AnteL0pe says:

Their needs to be some balance between the failed WinMo implementation of just leaving everything open unless explicitly closed and the limiting Palm method of only allowing a single app at a time. If the solution is to collect background internet data requests into a shared window, thats fine as long as that has a beneficial impact and provides a reasonable user experience. If background apps need to "sleep" when the phone is active or whenever the stock apps (or any app for that matter) need more processing power then so be it. I'm sure the developers will be able to work within those kind of limits.

surur says:

Dunno. My experience with WinMob involved really poor battery life and an almost OCD-like paranoia about killing apps because the system always seemed so sluggish.
And I think Hockenberry is referring to multitasking in the sense of background services hitting the radios.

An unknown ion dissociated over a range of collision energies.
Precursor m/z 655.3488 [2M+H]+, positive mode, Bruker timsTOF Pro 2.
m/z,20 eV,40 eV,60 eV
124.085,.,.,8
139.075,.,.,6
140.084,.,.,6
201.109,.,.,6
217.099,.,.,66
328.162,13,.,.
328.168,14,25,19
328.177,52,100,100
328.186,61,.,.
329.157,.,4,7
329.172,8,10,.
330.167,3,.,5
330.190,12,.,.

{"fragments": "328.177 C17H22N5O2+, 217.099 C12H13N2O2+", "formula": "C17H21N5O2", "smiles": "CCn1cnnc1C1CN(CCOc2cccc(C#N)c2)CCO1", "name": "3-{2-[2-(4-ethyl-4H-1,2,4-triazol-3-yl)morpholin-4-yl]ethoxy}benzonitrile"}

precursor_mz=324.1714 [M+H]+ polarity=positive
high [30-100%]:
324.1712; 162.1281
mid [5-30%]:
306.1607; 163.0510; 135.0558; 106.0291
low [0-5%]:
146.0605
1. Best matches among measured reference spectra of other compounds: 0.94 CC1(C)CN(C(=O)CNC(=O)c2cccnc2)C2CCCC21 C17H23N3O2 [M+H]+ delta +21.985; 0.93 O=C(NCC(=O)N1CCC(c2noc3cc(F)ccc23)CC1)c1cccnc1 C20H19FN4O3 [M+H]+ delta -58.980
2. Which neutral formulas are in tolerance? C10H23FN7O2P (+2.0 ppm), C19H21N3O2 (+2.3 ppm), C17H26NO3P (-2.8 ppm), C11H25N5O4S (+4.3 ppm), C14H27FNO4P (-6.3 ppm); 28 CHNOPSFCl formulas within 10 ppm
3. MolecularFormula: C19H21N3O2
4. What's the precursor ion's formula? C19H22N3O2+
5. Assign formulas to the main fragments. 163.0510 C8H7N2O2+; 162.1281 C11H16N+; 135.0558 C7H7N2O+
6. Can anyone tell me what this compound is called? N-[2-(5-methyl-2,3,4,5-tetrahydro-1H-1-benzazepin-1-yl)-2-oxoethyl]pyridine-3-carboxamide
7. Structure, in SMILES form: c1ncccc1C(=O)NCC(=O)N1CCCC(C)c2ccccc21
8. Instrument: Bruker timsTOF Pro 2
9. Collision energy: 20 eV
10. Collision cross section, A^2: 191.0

So far I'm appreciating Apple's conservative approach on that score.
Are you seriously telling me your WM phone would die in 4 hours if you set it to poll e-mail every 5 minute?
Apple is very good with illusions. They gave the illusion of having good power management, but when exposed the harsh reality it proves rather the poorer. Doesn't the e-mail client only poll every 15 minutes at the minimum? Now they want developers to give the illusion of multi-tasking when thats far from the case.
Surur

Rene Ritchie says:

You're giving a single-tasking example, email. (And as a matter of fact, when I switched my Treo to ActiveSync exchange push, the battery drained *significantly* faster all by itself. Adding in BlueTooth killed it before end-of-business).
It's not email every 15 min. It's email (ME + GM + YM + ?) + IM (AIM + WM + GT + ?) + XML (Twitter + Jaiku + Facebook + LinkedIn + ?) + next big wannabes (corelocation dating, social wine tasting, etc. etc. etc. etc. etc.)
Turn everything on continuously on any device (much less WinMob!) and you don't have any management to do of the power. You just have constant drain.